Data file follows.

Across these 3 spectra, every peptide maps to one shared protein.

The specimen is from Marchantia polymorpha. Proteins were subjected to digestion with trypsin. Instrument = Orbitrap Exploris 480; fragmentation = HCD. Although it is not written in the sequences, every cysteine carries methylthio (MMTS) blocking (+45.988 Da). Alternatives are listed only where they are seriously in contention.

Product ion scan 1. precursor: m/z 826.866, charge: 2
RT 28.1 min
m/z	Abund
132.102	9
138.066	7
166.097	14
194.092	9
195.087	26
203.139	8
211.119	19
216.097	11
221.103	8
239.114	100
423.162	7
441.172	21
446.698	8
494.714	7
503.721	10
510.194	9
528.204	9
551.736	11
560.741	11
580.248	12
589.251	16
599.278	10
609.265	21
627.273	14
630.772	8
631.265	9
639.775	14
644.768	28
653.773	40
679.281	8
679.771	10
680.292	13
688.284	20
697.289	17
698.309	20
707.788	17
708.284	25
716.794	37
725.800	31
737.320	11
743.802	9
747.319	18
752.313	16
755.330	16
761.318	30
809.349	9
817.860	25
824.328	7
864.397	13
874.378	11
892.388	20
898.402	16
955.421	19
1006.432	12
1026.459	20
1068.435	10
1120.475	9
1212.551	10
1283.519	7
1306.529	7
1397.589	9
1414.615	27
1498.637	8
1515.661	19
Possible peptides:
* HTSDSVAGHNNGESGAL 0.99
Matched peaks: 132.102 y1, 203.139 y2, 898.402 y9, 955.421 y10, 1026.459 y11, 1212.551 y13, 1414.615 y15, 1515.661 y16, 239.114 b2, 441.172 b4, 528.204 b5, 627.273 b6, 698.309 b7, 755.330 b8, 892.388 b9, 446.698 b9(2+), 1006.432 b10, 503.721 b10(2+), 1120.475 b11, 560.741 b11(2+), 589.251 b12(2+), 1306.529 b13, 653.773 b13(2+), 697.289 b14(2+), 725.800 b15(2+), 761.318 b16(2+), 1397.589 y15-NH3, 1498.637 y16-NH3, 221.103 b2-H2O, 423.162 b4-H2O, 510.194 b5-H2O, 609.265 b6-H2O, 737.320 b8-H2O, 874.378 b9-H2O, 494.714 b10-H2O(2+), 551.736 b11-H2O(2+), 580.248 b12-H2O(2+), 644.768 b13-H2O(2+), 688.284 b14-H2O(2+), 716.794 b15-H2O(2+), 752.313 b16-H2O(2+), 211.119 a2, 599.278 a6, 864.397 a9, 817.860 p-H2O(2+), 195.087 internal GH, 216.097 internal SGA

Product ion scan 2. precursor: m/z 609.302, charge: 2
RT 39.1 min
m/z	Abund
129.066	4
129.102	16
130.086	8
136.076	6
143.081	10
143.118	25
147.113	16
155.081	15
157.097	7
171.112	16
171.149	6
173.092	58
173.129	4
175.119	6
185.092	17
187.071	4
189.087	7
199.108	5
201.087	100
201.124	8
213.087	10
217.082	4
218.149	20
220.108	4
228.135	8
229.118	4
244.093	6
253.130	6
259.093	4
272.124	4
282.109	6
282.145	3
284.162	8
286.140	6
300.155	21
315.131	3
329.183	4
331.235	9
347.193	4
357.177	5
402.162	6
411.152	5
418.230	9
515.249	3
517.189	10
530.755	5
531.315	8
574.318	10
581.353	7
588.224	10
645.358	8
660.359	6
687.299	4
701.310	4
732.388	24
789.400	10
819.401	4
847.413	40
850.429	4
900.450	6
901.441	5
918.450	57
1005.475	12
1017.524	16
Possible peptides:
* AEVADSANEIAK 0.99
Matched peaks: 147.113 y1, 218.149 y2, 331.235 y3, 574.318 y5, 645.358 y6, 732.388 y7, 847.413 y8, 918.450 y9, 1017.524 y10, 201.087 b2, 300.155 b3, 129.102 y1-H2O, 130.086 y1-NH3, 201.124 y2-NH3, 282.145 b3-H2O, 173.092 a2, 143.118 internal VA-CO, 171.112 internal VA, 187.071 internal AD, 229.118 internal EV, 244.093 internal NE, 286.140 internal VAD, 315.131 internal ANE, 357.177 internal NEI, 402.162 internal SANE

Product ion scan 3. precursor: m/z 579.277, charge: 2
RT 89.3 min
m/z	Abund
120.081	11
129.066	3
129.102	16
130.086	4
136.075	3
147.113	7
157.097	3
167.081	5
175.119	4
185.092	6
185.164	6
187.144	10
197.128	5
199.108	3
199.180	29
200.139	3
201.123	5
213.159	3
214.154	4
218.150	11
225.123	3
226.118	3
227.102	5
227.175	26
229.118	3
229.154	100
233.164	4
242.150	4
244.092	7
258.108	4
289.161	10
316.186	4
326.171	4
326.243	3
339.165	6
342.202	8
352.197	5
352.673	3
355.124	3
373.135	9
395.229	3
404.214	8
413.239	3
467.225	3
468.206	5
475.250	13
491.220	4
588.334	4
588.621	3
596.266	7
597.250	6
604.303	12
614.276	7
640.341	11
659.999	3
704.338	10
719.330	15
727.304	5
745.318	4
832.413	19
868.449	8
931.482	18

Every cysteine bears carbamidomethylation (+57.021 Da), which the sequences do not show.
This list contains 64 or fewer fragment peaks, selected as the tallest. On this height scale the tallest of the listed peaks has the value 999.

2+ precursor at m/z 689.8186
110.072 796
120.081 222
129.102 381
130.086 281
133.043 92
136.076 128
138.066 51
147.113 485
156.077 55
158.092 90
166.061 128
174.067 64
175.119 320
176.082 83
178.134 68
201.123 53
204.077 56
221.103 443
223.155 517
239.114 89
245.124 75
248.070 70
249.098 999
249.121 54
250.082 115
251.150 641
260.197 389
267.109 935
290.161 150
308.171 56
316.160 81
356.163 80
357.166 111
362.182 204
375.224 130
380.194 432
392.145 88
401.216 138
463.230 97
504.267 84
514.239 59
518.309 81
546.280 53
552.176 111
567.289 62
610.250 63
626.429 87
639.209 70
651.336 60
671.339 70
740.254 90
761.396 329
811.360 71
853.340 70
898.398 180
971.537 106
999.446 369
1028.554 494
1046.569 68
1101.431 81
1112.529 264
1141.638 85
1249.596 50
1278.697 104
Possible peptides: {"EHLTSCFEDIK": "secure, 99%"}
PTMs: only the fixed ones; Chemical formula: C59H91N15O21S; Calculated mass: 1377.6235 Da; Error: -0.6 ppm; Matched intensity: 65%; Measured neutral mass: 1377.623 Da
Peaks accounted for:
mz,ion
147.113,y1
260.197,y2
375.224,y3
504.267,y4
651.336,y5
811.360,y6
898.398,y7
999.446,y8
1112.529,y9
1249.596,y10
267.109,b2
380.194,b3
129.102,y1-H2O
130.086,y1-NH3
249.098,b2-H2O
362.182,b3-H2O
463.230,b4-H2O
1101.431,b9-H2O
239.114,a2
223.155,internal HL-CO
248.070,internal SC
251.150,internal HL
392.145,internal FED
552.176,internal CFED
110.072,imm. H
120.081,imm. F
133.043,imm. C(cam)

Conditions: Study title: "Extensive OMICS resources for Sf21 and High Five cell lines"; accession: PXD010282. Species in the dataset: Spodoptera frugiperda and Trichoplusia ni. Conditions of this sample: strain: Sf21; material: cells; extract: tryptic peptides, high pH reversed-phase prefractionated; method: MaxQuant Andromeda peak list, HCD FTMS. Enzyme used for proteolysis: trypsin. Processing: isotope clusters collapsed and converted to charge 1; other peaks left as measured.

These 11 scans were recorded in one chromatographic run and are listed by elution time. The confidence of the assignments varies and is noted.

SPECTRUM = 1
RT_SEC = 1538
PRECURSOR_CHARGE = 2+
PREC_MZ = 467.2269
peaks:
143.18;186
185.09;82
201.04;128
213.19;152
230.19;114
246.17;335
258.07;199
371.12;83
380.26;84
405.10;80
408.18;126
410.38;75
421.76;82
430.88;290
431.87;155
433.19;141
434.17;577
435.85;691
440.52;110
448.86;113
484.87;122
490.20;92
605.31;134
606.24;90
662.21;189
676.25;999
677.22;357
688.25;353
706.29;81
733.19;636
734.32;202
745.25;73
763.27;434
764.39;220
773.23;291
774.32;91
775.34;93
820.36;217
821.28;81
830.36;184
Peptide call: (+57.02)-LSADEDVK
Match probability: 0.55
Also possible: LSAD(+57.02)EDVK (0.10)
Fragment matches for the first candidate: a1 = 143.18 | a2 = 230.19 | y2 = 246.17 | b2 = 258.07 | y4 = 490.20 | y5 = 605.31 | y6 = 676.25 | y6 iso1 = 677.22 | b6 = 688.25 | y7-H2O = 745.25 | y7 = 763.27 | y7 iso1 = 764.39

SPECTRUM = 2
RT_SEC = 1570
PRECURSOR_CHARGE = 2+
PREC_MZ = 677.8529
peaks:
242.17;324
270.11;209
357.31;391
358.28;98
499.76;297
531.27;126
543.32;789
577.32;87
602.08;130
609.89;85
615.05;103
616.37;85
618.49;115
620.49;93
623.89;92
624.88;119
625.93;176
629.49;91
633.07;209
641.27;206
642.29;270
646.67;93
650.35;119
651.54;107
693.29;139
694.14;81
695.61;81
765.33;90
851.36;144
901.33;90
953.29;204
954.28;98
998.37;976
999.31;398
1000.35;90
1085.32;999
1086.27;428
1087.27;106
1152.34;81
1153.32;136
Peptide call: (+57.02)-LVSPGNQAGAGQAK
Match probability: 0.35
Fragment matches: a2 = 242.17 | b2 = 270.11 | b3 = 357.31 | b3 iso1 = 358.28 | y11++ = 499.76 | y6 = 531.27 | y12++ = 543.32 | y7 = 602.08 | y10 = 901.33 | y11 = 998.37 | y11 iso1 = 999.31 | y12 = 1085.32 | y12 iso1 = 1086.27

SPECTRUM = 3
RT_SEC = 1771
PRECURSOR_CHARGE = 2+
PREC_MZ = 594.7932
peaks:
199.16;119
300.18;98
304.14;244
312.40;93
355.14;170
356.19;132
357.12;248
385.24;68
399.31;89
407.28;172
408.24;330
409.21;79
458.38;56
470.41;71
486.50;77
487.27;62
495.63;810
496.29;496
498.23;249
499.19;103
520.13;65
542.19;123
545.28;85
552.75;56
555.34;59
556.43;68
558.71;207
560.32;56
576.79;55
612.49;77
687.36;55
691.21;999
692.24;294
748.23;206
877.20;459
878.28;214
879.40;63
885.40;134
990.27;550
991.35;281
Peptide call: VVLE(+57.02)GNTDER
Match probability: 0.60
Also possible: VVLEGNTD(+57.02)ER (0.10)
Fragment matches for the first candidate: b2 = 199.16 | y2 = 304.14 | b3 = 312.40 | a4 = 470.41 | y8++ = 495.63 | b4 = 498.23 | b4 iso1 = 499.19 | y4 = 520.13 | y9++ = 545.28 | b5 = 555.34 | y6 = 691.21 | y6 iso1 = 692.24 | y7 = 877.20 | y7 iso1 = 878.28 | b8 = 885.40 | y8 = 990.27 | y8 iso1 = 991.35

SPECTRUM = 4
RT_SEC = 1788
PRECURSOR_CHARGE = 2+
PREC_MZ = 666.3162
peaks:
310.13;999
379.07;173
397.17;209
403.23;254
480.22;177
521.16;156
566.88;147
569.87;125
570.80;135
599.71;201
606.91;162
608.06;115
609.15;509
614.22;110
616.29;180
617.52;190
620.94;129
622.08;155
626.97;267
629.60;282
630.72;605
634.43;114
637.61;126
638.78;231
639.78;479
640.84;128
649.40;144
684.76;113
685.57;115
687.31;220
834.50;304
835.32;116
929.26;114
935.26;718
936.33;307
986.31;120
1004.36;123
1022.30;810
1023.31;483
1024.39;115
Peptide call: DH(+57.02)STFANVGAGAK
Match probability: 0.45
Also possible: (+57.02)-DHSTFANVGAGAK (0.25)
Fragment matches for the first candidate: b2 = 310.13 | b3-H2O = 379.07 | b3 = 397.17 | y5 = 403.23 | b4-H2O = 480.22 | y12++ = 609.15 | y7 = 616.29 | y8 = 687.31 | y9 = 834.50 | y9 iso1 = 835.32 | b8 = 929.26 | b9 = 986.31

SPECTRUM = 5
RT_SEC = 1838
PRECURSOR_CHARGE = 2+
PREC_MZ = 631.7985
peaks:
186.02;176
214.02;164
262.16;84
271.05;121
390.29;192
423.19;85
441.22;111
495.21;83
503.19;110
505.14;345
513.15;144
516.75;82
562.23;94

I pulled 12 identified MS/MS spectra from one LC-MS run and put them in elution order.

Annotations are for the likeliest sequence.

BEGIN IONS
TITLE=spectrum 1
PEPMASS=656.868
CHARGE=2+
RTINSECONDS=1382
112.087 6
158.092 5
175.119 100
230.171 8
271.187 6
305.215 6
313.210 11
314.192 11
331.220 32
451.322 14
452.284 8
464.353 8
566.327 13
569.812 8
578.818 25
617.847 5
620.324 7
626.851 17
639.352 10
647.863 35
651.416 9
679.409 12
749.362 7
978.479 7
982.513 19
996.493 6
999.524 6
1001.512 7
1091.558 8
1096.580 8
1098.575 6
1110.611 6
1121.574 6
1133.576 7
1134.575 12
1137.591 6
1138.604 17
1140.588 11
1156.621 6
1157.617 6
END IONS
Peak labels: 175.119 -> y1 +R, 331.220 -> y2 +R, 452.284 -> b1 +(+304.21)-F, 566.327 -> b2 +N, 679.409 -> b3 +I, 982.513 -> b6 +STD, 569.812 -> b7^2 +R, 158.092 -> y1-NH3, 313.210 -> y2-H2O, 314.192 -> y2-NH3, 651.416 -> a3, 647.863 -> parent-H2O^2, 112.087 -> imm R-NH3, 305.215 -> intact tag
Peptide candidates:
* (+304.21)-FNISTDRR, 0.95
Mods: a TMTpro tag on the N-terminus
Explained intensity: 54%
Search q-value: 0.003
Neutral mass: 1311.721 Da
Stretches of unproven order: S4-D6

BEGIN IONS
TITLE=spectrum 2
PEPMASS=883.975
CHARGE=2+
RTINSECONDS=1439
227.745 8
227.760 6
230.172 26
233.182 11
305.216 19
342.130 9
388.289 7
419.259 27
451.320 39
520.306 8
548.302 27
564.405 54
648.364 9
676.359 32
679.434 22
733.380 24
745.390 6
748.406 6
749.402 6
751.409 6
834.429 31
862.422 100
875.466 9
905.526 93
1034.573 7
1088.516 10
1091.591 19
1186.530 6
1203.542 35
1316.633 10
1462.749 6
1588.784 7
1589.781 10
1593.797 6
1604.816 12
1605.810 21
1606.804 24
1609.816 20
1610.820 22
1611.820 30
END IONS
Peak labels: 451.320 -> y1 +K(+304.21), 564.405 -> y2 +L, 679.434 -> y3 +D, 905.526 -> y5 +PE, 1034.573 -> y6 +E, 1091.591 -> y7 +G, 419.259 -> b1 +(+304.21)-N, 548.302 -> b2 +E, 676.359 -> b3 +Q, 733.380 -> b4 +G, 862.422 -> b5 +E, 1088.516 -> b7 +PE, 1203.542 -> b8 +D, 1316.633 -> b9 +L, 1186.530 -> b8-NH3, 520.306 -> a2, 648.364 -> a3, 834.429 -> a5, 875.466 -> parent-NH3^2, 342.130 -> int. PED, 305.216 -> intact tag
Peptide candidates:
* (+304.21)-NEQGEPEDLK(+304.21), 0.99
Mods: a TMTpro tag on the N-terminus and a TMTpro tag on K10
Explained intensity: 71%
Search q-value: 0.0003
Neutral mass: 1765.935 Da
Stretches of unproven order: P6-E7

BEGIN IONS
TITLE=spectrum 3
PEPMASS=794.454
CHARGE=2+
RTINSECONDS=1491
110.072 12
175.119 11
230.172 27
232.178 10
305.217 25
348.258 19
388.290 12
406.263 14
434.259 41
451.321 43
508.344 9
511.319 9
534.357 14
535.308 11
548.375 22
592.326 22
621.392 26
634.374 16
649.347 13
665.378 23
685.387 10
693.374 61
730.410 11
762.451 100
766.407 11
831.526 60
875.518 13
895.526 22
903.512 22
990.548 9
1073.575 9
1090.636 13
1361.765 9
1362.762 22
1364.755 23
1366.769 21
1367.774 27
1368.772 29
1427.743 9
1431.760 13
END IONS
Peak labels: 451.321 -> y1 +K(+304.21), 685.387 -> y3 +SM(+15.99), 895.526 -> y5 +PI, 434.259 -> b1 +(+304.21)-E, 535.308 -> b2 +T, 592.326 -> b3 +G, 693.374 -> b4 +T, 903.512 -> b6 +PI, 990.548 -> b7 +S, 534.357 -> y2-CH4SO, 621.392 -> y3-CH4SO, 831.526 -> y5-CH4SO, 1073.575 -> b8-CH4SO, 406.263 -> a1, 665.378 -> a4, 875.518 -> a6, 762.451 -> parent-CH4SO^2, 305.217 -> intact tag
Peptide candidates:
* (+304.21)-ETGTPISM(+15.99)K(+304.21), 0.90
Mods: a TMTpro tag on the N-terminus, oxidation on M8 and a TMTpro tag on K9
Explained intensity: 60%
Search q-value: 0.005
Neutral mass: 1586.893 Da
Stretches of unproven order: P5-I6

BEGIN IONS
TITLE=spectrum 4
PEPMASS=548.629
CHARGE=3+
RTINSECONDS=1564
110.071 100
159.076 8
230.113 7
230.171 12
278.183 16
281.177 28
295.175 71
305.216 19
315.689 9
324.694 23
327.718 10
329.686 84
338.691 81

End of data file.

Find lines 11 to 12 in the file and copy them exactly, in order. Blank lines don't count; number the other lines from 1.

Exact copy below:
203.139	8
211.119	19